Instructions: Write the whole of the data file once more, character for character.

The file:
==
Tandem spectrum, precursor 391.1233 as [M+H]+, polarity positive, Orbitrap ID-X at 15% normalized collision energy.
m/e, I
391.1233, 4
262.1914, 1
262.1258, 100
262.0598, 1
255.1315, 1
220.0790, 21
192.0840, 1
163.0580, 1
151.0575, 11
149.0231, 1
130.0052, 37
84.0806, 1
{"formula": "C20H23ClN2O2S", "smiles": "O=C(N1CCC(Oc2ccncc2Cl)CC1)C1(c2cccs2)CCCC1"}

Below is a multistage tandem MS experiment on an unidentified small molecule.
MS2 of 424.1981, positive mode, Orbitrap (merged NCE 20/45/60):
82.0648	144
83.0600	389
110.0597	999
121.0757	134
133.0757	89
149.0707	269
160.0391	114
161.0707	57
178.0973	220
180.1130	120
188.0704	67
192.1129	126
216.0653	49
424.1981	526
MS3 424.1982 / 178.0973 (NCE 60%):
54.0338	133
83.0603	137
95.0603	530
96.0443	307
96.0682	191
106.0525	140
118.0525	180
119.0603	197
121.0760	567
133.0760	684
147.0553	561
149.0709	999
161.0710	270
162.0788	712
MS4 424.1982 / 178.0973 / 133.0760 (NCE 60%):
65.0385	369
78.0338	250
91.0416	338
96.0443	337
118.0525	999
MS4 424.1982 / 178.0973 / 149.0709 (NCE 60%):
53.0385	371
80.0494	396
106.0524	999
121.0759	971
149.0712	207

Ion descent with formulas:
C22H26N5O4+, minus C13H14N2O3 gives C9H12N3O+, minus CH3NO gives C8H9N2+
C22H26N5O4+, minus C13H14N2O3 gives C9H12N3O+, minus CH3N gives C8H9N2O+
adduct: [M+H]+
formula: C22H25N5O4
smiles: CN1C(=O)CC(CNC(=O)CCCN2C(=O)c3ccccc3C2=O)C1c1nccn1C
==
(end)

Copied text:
Tandem spectrum, precursor 391.1233 as [M+H]+, polarity positive, Orbitrap ID-X at 15% normalized collision energy.
m/e, I
391.1233, 4
262.1914, 1
262.1258, 100
262.0598, 1
255.1315, 1
220.0790, 21
192.0840, 1
163.0580, 1
151.0575, 11
149.0231, 1
130.0052, 37
84.0806, 1
{"formula": "C20H23ClN2O2S", "smiles": "O=C(N1CCC(Oc2ccncc2Cl)CC1)C1(c2cccs2)CCCC1"}

Below is a multistage tandem MS experiment on an unidentified small molecule.
MS2 of 424.1981, positive mode, Orbitrap (merged NCE 20/45/60):
82.0648	144
83.0600	389
110.0597	999
121.0757	134
133.0757	89
149.0707	269
160.0391	114
161.0707	57
178.0973	220
180.1130	120
188.0704	67
192.1129	126
216.0653	49
424.1981	526
MS3 424.1982 / 178.0973 (NCE 60%):
54.0338	133
83.0603	137
95.0603	530
96.0443	307
96.0682	191
106.0525	140
118.0525	180
119.0603	197
121.0760	567
133.0760	684
147.0553	561
149.0709	999
161.0710	270
162.0788	712
MS4 424.1982 / 178.0973 / 133.0760 (NCE 60%):
65.0385	369
78.0338	250
91.0416	338
96.0443	337
118.0525	999
MS4 424.1982 / 178.0973 / 149.0709 (NCE 60%):
53.0385	371
80.0494	396
106.0524	999
121.0759	971
149.0712	207

Ion descent with formulas:
C22H26N5O4+, minus C13H14N2O3 gives C9H12N3O+, minus CH3NO gives C8H9N2+
C22H26N5O4+, minus C13H14N2O3 gives C9H12N3O+, minus CH3N gives C8H9N2O+
adduct: [M+H]+
formula: C22H25N5O4
smiles: CN1C(=O)CC(CNC(=O)CCCN2C(=O)c3ccccc3C2=O)C1c1nccn1C